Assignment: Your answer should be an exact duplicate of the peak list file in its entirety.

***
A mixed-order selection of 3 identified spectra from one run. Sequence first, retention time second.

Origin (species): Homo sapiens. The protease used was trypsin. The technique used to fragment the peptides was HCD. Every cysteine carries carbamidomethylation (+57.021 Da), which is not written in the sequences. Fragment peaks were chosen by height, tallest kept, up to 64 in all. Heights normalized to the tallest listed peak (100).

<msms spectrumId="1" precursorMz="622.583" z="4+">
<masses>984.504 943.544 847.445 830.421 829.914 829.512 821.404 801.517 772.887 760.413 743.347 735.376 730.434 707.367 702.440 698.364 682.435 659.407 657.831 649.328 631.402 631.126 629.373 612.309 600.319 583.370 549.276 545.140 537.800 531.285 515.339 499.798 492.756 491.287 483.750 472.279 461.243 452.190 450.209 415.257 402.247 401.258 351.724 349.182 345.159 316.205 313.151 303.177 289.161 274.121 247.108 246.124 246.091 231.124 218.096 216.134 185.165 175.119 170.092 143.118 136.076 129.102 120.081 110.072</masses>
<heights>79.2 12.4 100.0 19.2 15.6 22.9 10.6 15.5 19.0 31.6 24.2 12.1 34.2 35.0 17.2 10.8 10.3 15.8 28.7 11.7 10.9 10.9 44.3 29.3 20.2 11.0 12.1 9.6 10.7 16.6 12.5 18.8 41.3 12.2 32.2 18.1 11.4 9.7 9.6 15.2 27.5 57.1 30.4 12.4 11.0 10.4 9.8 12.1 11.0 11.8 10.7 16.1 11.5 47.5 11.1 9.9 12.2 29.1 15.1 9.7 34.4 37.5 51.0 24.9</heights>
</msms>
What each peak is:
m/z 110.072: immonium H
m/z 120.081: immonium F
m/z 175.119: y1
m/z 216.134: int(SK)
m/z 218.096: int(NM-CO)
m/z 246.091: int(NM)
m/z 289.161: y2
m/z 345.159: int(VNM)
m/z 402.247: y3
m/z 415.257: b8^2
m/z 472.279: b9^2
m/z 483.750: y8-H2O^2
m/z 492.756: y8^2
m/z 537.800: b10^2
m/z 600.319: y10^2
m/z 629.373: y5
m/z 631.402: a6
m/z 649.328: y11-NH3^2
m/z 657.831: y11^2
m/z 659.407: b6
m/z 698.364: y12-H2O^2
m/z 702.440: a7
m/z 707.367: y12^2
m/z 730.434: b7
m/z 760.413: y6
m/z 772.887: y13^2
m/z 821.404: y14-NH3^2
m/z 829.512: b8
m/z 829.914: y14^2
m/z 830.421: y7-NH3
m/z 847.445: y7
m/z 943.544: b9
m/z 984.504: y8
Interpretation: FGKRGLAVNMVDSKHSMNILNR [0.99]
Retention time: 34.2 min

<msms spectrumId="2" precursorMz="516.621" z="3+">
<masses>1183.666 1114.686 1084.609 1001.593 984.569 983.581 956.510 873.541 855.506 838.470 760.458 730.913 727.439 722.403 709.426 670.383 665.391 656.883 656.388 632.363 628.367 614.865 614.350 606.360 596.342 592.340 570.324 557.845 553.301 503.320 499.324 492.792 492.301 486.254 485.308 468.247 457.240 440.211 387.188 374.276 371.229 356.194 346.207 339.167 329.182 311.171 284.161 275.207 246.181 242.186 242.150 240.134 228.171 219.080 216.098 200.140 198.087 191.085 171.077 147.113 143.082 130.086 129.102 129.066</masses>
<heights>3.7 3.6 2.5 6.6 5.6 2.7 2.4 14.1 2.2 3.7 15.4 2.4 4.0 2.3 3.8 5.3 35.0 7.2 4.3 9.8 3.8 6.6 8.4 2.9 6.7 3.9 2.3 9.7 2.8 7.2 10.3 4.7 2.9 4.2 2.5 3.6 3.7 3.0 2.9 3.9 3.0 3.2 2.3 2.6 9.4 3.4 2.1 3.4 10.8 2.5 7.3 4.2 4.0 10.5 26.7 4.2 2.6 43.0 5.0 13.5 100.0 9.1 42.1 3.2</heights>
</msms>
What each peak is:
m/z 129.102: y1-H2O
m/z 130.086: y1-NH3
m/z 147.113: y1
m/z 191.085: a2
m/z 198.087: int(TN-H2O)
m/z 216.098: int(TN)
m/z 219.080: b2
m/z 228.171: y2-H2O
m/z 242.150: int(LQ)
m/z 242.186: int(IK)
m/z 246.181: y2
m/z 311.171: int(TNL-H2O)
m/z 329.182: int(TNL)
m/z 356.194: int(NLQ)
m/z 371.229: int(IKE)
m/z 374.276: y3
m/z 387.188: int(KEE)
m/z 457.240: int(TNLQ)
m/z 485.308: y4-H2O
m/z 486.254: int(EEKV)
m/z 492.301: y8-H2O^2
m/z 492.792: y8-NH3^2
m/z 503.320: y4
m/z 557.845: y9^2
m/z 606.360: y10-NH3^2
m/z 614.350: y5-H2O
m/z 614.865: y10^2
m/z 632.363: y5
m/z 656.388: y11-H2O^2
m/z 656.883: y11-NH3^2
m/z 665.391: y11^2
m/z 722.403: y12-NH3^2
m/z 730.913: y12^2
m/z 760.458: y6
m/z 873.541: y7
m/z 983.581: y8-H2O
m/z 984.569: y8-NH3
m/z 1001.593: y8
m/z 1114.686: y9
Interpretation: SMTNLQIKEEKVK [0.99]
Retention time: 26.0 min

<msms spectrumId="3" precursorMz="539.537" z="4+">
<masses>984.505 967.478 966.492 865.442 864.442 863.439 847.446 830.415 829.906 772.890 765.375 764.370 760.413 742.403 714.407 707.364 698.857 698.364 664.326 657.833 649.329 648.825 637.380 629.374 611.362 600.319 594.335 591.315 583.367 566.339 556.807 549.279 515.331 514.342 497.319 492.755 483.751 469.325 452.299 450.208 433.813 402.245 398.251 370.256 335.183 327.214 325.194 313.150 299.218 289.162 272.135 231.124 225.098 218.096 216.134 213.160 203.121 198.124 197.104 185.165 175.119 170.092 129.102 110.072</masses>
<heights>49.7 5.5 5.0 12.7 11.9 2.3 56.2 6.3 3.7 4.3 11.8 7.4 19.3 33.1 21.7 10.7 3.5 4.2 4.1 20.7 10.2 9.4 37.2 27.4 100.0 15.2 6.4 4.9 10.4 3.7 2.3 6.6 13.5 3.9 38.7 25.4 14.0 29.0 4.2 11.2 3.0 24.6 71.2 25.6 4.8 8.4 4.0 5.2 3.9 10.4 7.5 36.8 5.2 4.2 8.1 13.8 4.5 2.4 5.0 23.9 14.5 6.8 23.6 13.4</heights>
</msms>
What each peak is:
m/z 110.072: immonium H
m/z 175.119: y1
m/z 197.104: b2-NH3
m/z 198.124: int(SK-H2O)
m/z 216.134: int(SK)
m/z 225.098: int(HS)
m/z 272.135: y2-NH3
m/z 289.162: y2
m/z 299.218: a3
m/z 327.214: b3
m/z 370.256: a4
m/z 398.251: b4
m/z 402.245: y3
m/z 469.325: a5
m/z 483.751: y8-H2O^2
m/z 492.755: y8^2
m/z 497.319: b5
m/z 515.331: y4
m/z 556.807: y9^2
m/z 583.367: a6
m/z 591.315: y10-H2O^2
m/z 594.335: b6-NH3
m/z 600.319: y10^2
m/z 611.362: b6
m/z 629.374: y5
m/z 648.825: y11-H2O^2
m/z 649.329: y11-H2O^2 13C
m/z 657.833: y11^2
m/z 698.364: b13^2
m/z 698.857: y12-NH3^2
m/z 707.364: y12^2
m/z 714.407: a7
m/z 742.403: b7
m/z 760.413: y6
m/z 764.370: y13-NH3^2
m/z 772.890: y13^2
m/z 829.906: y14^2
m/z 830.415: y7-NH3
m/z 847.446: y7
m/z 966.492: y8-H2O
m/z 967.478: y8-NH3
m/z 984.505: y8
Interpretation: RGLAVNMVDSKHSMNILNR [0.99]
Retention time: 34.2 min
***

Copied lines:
A mixed-order selection of 3 identified spectra from one run. Sequence first, retention time second.

Origin (species): Homo sapiens. The protease used was trypsin. The technique used to fragment the peptides was HCD. Every cysteine carries carbamidomethylation (+57.021 Da), which is not written in the sequences. Fragment peaks were chosen by height, tallest kept, up to 64 in all. Heights normalized to the tallest listed peak (100).

<msms spectrumId="1" precursorMz="622.583" z="4+">
<masses>984.504 943.544 847.445 830.421 829.914 829.512 821.404 801.517 772.887 760.413 743.347 735.376 730.434 707.367 702.440 698.364 682.435 659.407 657.831 649.328 631.402 631.126 629.373 612.309 600.319 583.370 549.276 545.140 537.800 531.285 515.339 499.798 492.756 491.287 483.750 472.279 461.243 452.190 450.209 415.257 402.247 401.258 351.724 349.182 345.159 316.205 313.151 303.177 289.161 274.121 247.108 246.124 246.091 231.124 218.096 216.134 185.165 175.119 170.092 143.118 136.076 129.102 120.081 110.072</masses>
<heights>79.2 12.4 100.0 19.2 15.6 22.9 10.6 15.5 19.0 31.6 24.2 12.1 34.2 35.0 17.2 10.8 10.3 15.8 28.7 11.7 10.9 10.9 44.3 29.3 20.2 11.0 12.1 9.6 10.7 16.6 12.5 18.8 41.3 12.2 32.2 18.1 11.4 9.7 9.6 15.2 27.5 57.1 30.4 12.4 11.0 10.4 9.8 12.1 11.0 11.8 10.7 16.1 11.5 47.5 11.1 9.9 12.2 29.1 15.1 9.7 34.4 37.5 51.0 24.9</heights>
</msms>
What each peak is:
m/z 110.072: immonium H
m/z 120.081: immonium F
m/z 175.119: y1
m/z 216.134: int(SK)
m/z 218.096: int(NM-CO)
m/z 246.091: int(NM)
m/z 289.161: y2
m/z 345.159: int(VNM)
m/z 402.247: y3
m/z 415.257: b8^2
m/z 472.279: b9^2
m/z 483.750: y8-H2O^2
m/z 492.756: y8^2
m/z 537.800: b10^2
m/z 600.319: y10^2
m/z 629.373: y5
m/z 631.402: a6
m/z 649.328: y11-NH3^2
m/z 657.831: y11^2
m/z 659.407: b6
m/z 698.364: y12-H2O^2
m/z 702.440: a7
m/z 707.367: y12^2
m/z 730.434: b7
m/z 760.413: y6
m/z 772.887: y13^2
m/z 821.404: y14-NH3^2
m/z 829.512: b8
m/z 829.914: y14^2
m/z 830.421: y7-NH3
m/z 847.445: y7
m/z 943.544: b9
m/z 984.504: y8
Interpretation: FGKRGLAVNMVDSKHSMNILNR [0.99]
Retention time: 34.2 min

<msms spectrumId="2" precursorMz="516.621" z="3+">
<masses>1183.666 1114.686 1084.609 1001.593 984.569 983.581 956.510 873.541 855.506 838.470 760.458 730.913 727.439 722.403 709.426 670.383 665.391 656.883 656.388 632.363 628.367 614.865 614.350 606.360 596.342 592.340 570.324 557.845 553.301 503.320 499.324 492.792 492.301 486.254 485.308 468.247 457.240 440.211 387.188 374.276 371.229 356.194 346.207 339.167 329.182 311.171 284.161 275.207 246.181 242.186 242.150 240.134 228.171 219.080 216.098 200.140 198.087 191.085 171.077 147.113 143.082 130.086 129.102 129.066</masses>
<heights>3.7 3.6 2.5 6.6 5.6 2.7 2.4 14.1 2.2 3.7 15.4 2.4 4.0 2.3 3.8 5.3 35.0 7.2 4.3 9.8 3.8 6.6 8.4 2.9 6.7 3.9 2.3 9.7 2.8 7.2 10.3 4.7 2.9 4.2 2.5 3.6 3.7 3.0 2.9 3.9 3.0 3.2 2.3 2.6 9.4 3.4 2.1 3.4 10.8 2.5 7.3 4.2 4.0 10.5 26.7 4.2 2.6 43.0 5.0 13.5 100.0 9.1 42.1 3.2</heights>
</msms>
What each peak is:
m/z 129.102: y1-H2O
m/z 130.086: y1-NH3
m/z 147.113: y1
m/z 191.085: a2
m/z 198.087: int(TN-H2O)
m/z 216.098: int(TN)
m/z 219.080: b2
m/z 228.171: y2-H2O
m/z 242.150: int(LQ)
m/z 242.186: int(IK)
m/z 246.181: y2
m/z 311.171: int(TNL-H2O)
m/z 329.182: int(TNL)
m/z 356.194: int(NLQ)
m/z 371.229: int(IKE)
m/z 374.276: y3
m/z 387.188: int(KEE)
m/z 457.240: int(TNLQ)
m/z 485.308: y4-H2O
m/z 486.254: int(EEKV)
m/z 492.301: y8-H2O^2
m/z 492.792: y8-NH3^2
m/z 503.320: y4
m/z 557.845: y9^2
m/z 606.360: y10-NH3^2
m/z 614.350: y5-H2O
m/z 614.865: y10^2
m/z 632.363: y5
m/z 656.388: y11-H2O^2
m/z 656.883: y11-NH3^2
m/z 665.391: y11^2
m/z 722.403: y12-NH3^2
m/z 730.913: y12^2
m/z 760.458: y6
m/z 873.541: y7
m/z 983.581: y8-H2O
m/z 984.569: y8-NH3
m/z 1001.593: y8
m/z 1114.686: y9
Interpretation: SMTNLQIKEEKVK [0.99]
Retention time: 26.0 min

<msms spectrumId="3" precursorMz="539.537" z="4+">
<masses>984.505 967.478 966.492 865.442 864.442 863.439 847.446 830.415 829.906 772.890 765.375 764.370 760.413 742.403 714.407 707.364 698.857 698.364 664.326 657.833 649.329 648.825 637.380 629.374 611.362 600.319 594.335 591.315 583.367 566.339 556.807 549.279 515.331 514.342 497.319 492.755 483.751 469.325 452.299 450.208 433.813 402.245 398.251 370.256 335.183 327.214 325.194 313.150 299.218 289.162 272.135 231.124 225.098 218.096 216.134 213.160 203.121 198.124 197.104 185.165 175.119 170.092 129.102 110.072</masses>
<heights>49.7 5.5 5.0 12.7 11.9 2.3 56.2 6.3 3.7 4.3 11.8 7.4 19.3 33.1 21.7 10.7 3.5 4.2 4.1 20.7 10.2 9.4 37.2 27.4 100.0 15.2 6.4 4.9 10.4 3.7 2.3 6.6 13.5 3.9 38.7 25.4 14.0 29.0 4.2 11.2 3.0 24.6 71.2 25.6 4.8 8.4 4.0 5.2 3.9 10.4 7.5 36.8 5.2 4.2 8.1 13.8 4.5 2.4 5.0 23.9 14.5 6.8 23.6 13.4</heights>
</msms>
What each peak is:
m/z 110.072: immonium H
m/z 175.119: y1
m/z 197.104: b2-NH3
m/z 198.124: int(SK-H2O)
m/z 216.134: int(SK)
m/z 225.098: int(HS)
m/z 272.135: y2-NH3
m/z 289.162: y2
m/z 299.218: a3
m/z 327.214: b3
m/z 370.256: a4
m/z 398.251: b4
m/z 402.245: y3
m/z 469.325: a5
m/z 483.751: y8-H2O^2
m/z 492.755: y8^2
m/z 497.319: b5
m/z 515.331: y4
m/z 556.807: y9^2
m/z 583.367: a6
m/z 591.315: y10-H2O^2
m/z 594.335: b6-NH3
m/z 600.319: y10^2
m/z 611.362: b6
m/z 629.374: y5
m/z 648.825: y11-H2O^2
m/z 649.329: y11-H2O^2 13C
m/z 657.833: y11^2
m/z 698.364: b13^2
m/z 698.857: y12-NH3^2
m/z 707.364: y12^2
m/z 714.407: a7
m/z 742.403: b7
m/z 760.413: y6
m/z 764.370: y13-NH3^2
m/z 772.890: y13^2
m/z 829.906: y14^2
m/z 830.415: y7-NH3
m/z 847.446: y7
m/z 966.492: y8-H2O
m/z 967.478: y8-NH3
m/z 984.505: y8
Interpretation: RGLAVNMVDSKHSMNILNR [0.99]
Retention time: 34.2 min